ANY CHURCH OF GOD members recognize the name J.W. Buckalew as a gambling drunk who became one of our greatest evangelists. Raised among strict Baptists highly opposed to speaking in tongues, becoming Pentecostal did not come easy for him.
Around 1898, while working in a cotton mill in Cordova, Alabama, he met Leonard P. Adams — an attorney who had given up his law career to preach the Gospel. On a Cordova street corner on a Monday morning, Buckalew saw this tall, black-eyed man coming toward him. The Memphis, Tennessee, preacher reached out his hand and invited Buckalew to tent revival. With tears dripping down his cheeks, Adams told Buckalew he loved him and was praying for him.
When Buckalew got home and told his wife, Mattie, about the revival, she wanted to go. But he was not sure, and all week sleep was gone as he walked the floor thinking about Brother Adams. If that was not enough, he found a Gospel tract on his front door that read, “Where will you spend eternity?”
Although he reluctantly agreed to attend the Saturday night service, when Adams started speaking, Buckalew confided in Mattie that he had never heard such preaching. When the altar call began, Buckalew ran out of the tent into the woods and lay down on the ground in an attempt to quash the conviction he felt. Hearing a voice saying, “Now or never,” he ran back under the tent, fell in the altar, and confessed his sins. Mattie met him there, and together they prayed through. Buckalew was so impressed with Adams that he went back for the Sunday services, where he heard the doctrine of sanctification preached.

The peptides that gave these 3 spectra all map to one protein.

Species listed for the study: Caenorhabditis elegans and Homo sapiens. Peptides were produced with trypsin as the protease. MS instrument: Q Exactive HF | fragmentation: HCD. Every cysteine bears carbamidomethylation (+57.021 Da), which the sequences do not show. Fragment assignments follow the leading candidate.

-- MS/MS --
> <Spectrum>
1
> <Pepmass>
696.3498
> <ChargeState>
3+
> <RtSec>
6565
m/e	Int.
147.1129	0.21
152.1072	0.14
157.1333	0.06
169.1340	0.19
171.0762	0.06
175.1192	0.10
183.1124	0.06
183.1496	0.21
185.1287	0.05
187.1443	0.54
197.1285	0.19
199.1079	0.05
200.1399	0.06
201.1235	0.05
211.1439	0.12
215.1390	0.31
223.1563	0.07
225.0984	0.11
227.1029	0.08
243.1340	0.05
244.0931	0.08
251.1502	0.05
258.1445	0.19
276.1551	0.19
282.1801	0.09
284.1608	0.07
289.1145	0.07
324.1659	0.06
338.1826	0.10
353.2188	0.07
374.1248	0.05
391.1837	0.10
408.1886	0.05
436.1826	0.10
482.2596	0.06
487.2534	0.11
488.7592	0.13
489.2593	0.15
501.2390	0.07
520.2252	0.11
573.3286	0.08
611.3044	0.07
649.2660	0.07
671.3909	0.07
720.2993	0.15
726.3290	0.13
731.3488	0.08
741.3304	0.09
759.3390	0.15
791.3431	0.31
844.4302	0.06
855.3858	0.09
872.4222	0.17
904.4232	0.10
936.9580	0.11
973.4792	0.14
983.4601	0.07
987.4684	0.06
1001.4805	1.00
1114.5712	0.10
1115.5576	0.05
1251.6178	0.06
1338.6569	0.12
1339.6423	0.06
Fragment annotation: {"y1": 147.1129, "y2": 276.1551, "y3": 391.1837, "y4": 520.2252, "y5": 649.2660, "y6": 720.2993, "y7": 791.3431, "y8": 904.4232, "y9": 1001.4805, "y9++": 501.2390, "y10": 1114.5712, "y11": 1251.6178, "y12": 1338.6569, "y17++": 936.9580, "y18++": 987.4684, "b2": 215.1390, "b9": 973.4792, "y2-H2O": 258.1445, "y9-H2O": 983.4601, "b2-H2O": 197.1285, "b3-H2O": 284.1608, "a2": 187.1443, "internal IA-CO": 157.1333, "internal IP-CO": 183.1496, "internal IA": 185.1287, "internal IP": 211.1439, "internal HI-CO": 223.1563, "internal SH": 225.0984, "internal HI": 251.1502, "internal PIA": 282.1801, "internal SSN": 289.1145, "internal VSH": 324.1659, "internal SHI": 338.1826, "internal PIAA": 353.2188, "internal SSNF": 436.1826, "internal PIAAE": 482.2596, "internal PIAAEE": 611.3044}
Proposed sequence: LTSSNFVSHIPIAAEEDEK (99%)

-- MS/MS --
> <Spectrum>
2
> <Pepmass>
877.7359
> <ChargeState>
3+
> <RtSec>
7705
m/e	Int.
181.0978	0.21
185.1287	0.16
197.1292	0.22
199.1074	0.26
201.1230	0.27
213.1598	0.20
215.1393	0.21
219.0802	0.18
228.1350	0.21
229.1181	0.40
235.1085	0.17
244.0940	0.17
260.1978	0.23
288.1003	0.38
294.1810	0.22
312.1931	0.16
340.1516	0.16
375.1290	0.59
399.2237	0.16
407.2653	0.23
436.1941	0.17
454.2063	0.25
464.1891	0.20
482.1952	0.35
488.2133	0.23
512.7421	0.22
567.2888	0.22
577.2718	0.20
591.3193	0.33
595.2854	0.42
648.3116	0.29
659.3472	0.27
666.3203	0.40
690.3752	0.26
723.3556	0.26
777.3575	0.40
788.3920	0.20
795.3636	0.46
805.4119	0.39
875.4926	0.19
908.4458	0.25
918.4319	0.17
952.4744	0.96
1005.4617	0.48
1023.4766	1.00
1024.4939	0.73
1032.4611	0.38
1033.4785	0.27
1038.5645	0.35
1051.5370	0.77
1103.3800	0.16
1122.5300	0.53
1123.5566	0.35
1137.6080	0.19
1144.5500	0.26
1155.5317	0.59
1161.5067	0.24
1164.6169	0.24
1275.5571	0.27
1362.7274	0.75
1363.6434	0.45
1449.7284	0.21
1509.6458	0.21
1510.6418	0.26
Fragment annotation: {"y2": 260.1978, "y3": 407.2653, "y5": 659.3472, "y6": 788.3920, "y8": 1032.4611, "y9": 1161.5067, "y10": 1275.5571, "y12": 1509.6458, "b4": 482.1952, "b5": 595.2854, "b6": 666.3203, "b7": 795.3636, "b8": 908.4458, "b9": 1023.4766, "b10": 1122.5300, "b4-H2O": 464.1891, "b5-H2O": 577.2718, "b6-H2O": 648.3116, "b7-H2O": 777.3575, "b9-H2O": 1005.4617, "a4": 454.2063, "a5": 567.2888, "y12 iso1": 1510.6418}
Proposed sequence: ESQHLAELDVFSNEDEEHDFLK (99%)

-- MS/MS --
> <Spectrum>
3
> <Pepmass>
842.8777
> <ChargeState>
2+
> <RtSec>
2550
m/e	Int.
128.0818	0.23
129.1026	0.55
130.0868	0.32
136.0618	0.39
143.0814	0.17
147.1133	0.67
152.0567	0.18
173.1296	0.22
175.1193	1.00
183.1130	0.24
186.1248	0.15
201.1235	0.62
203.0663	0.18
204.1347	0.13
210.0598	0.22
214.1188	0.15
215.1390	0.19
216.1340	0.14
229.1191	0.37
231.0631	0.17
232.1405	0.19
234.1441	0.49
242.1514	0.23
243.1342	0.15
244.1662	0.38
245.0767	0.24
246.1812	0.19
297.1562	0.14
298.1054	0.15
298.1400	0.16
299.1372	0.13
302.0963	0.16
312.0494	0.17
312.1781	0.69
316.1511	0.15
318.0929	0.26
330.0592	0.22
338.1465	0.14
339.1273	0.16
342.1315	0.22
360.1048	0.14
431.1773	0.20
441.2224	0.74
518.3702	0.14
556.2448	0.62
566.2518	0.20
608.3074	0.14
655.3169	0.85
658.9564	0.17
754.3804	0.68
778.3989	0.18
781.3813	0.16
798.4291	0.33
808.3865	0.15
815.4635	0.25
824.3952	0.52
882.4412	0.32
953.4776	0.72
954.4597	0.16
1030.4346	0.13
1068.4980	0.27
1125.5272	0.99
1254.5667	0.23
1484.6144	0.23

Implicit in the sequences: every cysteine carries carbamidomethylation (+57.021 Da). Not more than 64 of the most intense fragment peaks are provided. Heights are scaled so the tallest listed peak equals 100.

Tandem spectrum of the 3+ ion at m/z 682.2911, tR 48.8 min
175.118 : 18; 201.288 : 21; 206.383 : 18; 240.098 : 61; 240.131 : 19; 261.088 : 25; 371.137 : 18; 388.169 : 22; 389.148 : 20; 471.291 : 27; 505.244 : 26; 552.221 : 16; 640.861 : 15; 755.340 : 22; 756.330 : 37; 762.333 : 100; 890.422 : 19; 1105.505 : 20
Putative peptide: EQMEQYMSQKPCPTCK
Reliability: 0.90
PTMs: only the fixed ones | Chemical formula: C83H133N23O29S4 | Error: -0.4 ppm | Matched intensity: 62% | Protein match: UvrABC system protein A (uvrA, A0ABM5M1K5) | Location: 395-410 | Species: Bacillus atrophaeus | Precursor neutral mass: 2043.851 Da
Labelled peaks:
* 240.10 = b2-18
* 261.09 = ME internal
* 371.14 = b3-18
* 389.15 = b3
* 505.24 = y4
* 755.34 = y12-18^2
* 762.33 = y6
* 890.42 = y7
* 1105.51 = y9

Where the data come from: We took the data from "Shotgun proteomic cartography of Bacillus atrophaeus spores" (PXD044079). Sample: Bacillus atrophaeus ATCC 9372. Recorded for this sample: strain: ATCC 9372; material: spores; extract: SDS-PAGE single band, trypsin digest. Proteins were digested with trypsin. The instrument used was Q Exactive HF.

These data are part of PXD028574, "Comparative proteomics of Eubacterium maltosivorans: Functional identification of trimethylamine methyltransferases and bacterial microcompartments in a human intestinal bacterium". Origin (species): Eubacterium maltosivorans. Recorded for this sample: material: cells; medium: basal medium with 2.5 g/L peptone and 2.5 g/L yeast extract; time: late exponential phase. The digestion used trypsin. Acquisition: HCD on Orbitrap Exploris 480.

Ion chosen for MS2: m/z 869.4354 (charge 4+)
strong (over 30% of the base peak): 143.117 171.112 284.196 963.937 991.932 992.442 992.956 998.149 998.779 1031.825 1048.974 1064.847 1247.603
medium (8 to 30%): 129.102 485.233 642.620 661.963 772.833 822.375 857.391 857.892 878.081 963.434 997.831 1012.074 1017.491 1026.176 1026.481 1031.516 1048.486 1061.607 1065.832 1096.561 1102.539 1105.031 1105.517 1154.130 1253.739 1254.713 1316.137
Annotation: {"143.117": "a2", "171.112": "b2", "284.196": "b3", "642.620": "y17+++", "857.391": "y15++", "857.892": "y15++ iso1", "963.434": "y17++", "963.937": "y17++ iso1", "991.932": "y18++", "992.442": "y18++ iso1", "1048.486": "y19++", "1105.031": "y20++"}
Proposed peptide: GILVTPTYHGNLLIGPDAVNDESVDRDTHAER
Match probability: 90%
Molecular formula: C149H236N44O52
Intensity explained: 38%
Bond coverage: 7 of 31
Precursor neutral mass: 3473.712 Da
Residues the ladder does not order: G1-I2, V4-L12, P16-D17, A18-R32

After his sanctification experience, Buckalew began preaching. By 1904, he was reaching up to 1,000 under a tent. Scores were being saved.
In 1907, people started showing up at Buckalew’s services speaking in other tongues. Buckalew was convinced that he had been filled with the Holy Ghost when he was sanctified, and he did not believe in the doctrine of tongues. When he asked Adams for an opinion, Adams took him through Acts 2 and asked if Buckalew spoke in tongues when he was sanctified. Replying “No,” Buckalew left the meeting. He later said that, for the first time, his tent was full but he was empty—meaning the anointing to preach was gone from him. For a short time, he tried to sell books and Bibles, but God was not done with him yet.
In 1909, Buckalew heard from a Brother McCleskey, who was having a Pentecostal revival in his home in Boaz, Alabama. The preacher, Sister Clyde Cotton, was a Spirit-filled, tongues-speaking woman. Perhaps out of curiosity, Buckalew attended the meeting, where he fell out in the Spirit and spoke in tongues. For four and a half hours, he was unable to speak English nor get up from the floor. Afterward, his tent was full, he was full, and his crowds grew to as many as 2,000.
By 1910, Buckalew had become an ordained minister in the Church of God. He died January 24, 1918, at only 47 years old. He and Mattie are buried side by side in Trion, Georgia.